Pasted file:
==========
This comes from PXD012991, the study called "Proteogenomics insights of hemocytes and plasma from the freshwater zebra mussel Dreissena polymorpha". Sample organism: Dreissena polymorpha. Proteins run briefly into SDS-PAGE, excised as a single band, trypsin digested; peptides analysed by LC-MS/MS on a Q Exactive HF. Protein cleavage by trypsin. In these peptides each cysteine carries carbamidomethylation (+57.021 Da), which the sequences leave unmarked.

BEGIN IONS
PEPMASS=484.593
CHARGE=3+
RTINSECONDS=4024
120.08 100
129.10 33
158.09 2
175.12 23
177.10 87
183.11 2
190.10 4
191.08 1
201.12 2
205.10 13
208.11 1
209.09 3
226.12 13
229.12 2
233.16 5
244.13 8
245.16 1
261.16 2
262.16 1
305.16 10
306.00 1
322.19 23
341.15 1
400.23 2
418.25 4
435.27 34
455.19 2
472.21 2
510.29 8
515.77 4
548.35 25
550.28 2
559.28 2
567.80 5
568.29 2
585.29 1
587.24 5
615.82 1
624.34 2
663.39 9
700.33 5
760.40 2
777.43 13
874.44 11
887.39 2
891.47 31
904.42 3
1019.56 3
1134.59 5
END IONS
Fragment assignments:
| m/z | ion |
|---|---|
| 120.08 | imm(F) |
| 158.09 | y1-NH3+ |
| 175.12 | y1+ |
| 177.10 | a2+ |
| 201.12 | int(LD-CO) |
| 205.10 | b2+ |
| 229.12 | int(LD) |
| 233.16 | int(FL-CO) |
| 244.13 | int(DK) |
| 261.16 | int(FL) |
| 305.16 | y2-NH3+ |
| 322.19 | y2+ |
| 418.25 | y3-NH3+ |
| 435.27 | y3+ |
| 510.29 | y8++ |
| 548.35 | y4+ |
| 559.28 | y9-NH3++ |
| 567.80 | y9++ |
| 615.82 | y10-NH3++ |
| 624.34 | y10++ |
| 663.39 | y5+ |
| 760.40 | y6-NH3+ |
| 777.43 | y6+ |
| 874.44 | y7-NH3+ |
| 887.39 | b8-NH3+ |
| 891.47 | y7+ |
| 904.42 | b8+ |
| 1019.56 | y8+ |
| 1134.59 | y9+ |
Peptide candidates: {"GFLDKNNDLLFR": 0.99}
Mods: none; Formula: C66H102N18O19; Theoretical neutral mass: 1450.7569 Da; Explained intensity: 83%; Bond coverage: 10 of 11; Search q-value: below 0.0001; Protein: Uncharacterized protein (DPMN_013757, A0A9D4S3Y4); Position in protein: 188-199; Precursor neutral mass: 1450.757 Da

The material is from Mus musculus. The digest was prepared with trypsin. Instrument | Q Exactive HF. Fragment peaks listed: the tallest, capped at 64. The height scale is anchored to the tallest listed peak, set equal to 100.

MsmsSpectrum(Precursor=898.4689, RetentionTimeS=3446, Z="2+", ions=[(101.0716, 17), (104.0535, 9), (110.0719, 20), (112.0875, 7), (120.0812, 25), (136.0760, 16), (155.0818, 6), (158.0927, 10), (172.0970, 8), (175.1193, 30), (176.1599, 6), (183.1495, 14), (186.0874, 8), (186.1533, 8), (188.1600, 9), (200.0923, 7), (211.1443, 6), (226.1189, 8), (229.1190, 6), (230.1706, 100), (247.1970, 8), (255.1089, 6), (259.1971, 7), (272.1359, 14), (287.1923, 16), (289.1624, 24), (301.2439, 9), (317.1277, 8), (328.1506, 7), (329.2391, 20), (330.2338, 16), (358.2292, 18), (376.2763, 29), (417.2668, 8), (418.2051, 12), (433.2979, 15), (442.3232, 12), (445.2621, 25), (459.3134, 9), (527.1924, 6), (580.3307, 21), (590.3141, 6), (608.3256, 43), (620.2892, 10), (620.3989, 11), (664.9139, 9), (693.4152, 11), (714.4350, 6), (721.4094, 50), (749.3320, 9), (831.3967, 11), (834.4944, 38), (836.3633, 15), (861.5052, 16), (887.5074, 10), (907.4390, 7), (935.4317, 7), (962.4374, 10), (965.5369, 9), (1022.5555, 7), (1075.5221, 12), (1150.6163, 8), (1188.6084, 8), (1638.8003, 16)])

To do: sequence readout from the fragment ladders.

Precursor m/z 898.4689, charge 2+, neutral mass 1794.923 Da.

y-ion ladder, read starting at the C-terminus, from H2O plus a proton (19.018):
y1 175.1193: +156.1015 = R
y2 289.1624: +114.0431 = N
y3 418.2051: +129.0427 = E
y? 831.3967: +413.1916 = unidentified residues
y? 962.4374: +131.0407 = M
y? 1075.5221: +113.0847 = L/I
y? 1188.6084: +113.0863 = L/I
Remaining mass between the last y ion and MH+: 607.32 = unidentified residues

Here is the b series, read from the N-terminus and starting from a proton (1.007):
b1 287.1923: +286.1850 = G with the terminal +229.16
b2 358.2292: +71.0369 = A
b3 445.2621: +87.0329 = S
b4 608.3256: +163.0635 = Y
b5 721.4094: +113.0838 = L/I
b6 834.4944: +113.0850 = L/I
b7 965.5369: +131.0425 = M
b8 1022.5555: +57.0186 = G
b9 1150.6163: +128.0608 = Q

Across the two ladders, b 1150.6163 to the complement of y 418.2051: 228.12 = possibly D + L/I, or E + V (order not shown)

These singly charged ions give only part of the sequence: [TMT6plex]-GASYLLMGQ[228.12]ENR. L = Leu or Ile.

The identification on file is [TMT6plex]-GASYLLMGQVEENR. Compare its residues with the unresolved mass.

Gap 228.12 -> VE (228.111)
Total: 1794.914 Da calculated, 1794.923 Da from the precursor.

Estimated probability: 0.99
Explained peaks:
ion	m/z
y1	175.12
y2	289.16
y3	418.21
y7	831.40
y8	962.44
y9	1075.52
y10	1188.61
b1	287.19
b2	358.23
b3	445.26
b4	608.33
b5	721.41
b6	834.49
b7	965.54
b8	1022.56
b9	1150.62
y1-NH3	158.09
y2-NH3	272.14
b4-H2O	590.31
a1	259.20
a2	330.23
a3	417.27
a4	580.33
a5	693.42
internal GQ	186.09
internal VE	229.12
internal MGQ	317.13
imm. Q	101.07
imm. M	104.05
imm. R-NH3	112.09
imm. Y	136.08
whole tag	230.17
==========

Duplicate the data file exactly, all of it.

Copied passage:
This comes from PXD012991, the study called "Proteogenomics insights of hemocytes and plasma from the freshwater zebra mussel Dreissena polymorpha". Sample organism: Dreissena polymorpha. Proteins run briefly into SDS-PAGE, excised as a single band, trypsin digested; peptides analysed by LC-MS/MS on a Q Exactive HF. Protein cleavage by trypsin. In these peptides each cysteine carries carbamidomethylation (+57.021 Da), which the sequences leave unmarked.

BEGIN IONS
PEPMASS=484.593
CHARGE=3+
RTINSECONDS=4024
120.08 100
129.10 33
158.09 2
175.12 23
177.10 87
183.11 2
190.10 4
191.08 1
201.12 2
205.10 13
208.11 1
209.09 3
226.12 13
229.12 2
233.16 5
244.13 8
245.16 1
261.16 2
262.16 1
305.16 10
306.00 1
322.19 23
341.15 1
400.23 2
418.25 4
435.27 34
455.19 2
472.21 2
510.29 8
515.77 4
548.35 25
550.28 2
559.28 2
567.80 5
568.29 2
585.29 1
587.24 5
615.82 1
624.34 2
663.39 9
700.33 5
760.40 2
777.43 13
874.44 11
887.39 2
891.47 31
904.42 3
1019.56 3
1134.59 5
END IONS
Fragment assignments:
| m/z | ion |
|---|---|
| 120.08 | imm(F) |
| 158.09 | y1-NH3+ |
| 175.12 | y1+ |
| 177.10 | a2+ |
| 201.12 | int(LD-CO) |
| 205.10 | b2+ |
| 229.12 | int(LD) |
| 233.16 | int(FL-CO) |
| 244.13 | int(DK) |
| 261.16 | int(FL) |
| 305.16 | y2-NH3+ |
| 322.19 | y2+ |
| 418.25 | y3-NH3+ |
| 435.27 | y3+ |
| 510.29 | y8++ |
| 548.35 | y4+ |
| 559.28 | y9-NH3++ |
| 567.80 | y9++ |
| 615.82 | y10-NH3++ |
| 624.34 | y10++ |
| 663.39 | y5+ |
| 760.40 | y6-NH3+ |
| 777.43 | y6+ |
| 874.44 | y7-NH3+ |
| 887.39 | b8-NH3+ |
| 891.47 | y7+ |
| 904.42 | b8+ |
| 1019.56 | y8+ |
| 1134.59 | y9+ |
Peptide candidates: {"GFLDKNNDLLFR": 0.99}
Mods: none; Formula: C66H102N18O19; Theoretical neutral mass: 1450.7569 Da; Explained intensity: 83%; Bond coverage: 10 of 11; Search q-value: below 0.0001; Protein: Uncharacterized protein (DPMN_013757, A0A9D4S3Y4); Position in protein: 188-199; Precursor neutral mass: 1450.757 Da

The material is from Mus musculus. The digest was prepared with trypsin. Instrument | Q Exactive HF. Fragment peaks listed: the tallest, capped at 64. The height scale is anchored to the tallest listed peak, set equal to 100.

MsmsSpectrum(Precursor=898.4689, RetentionTimeS=3446, Z="2+", ions=[(101.0716, 17), (104.0535, 9), (110.0719, 20), (112.0875, 7), (120.0812, 25), (136.0760, 16), (155.0818, 6), (158.0927, 10), (172.0970, 8), (175.1193, 30), (176.1599, 6), (183.1495, 14), (186.0874, 8), (186.1533, 8), (188.1600, 9), (200.0923, 7), (211.1443, 6), (226.1189, 8), (229.1190, 6), (230.1706, 100), (247.1970, 8), (255.1089, 6), (259.1971, 7), (272.1359, 14), (287.1923, 16), (289.1624, 24), (301.2439, 9), (317.1277, 8), (328.1506, 7), (329.2391, 20), (330.2338, 16), (358.2292, 18), (376.2763, 29), (417.2668, 8), (418.2051, 12), (433.2979, 15), (442.3232, 12), (445.2621, 25), (459.3134, 9), (527.1924, 6), (580.3307, 21), (590.3141, 6), (608.3256, 43), (620.2892, 10), (620.3989, 11), (664.9139, 9), (693.4152, 11), (714.4350, 6), (721.4094, 50), (749.3320, 9), (831.3967, 11), (834.4944, 38), (836.3633, 15), (861.5052, 16), (887.5074, 10), (907.4390, 7), (935.4317, 7), (962.4374, 10), (965.5369, 9), (1022.5555, 7), (1075.5221, 12), (1150.6163, 8), (1188.6084, 8), (1638.8003, 16)])

To do: sequence readout from the fragment ladders.

Precursor m/z 898.4689, charge 2+, neutral mass 1794.923 Da.

y-ion ladder, read starting at the C-terminus, from H2O plus a proton (19.018):
y1 175.1193: +156.1015 = R
y2 289.1624: +114.0431 = N
y3 418.2051: +129.0427 = E
y? 831.3967: +413.1916 = unidentified residues
y? 962.4374: +131.0407 = M
y? 1075.5221: +113.0847 = L/I
y? 1188.6084: +113.0863 = L/I
Remaining mass between the last y ion and MH+: 607.32 = unidentified residues

Here is the b series, read from the N-terminus and starting from a proton (1.007):
b1 287.1923: +286.1850 = G with the terminal +229.16
b2 358.2292: +71.0369 = A
b3 445.2621: +87.0329 = S
b4 608.3256: +163.0635 = Y
b5 721.4094: +113.0838 = L/I
b6 834.4944: +113.0850 = L/I
b7 965.5369: +131.0425 = M
b8 1022.5555: +57.0186 = G
b9 1150.6163: +128.0608 = Q

Across the two ladders, b 1150.6163 to the complement of y 418.2051: 228.12 = possibly D + L/I, or E + V (order not shown)

These singly charged ions give only part of the sequence: [TMT6plex]-GASYLLMGQ[228.12]ENR. L = Leu or Ile.

The identification on file is [TMT6plex]-GASYLLMGQVEENR. Compare its residues with the unresolved mass.

Gap 228.12 -> VE (228.111)
Total: 1794.914 Da calculated, 1794.923 Da from the precursor.

Estimated probability: 0.99
Explained peaks:
ion	m/z
y1	175.12
y2	289.16
y3	418.21
y7	831.40
y8	962.44
y9	1075.52
y10	1188.61
b1	287.19
b2	358.23
b3	445.26
b4	608.33
b5	721.41
b6	834.49
b7	965.54
b8	1022.56
b9	1150.62
y1-NH3	158.09
y2-NH3	272.14
b4-H2O	590.31
a1	259.20
a2	330.23
a3	417.27
a4	580.33
a5	693.42
internal GQ	186.09
internal VE	229.12
internal MGQ	317.13
imm. Q	101.07
imm. M	104.05
imm. R-NH3	112.09
imm. Y	136.08
whole tag	230.17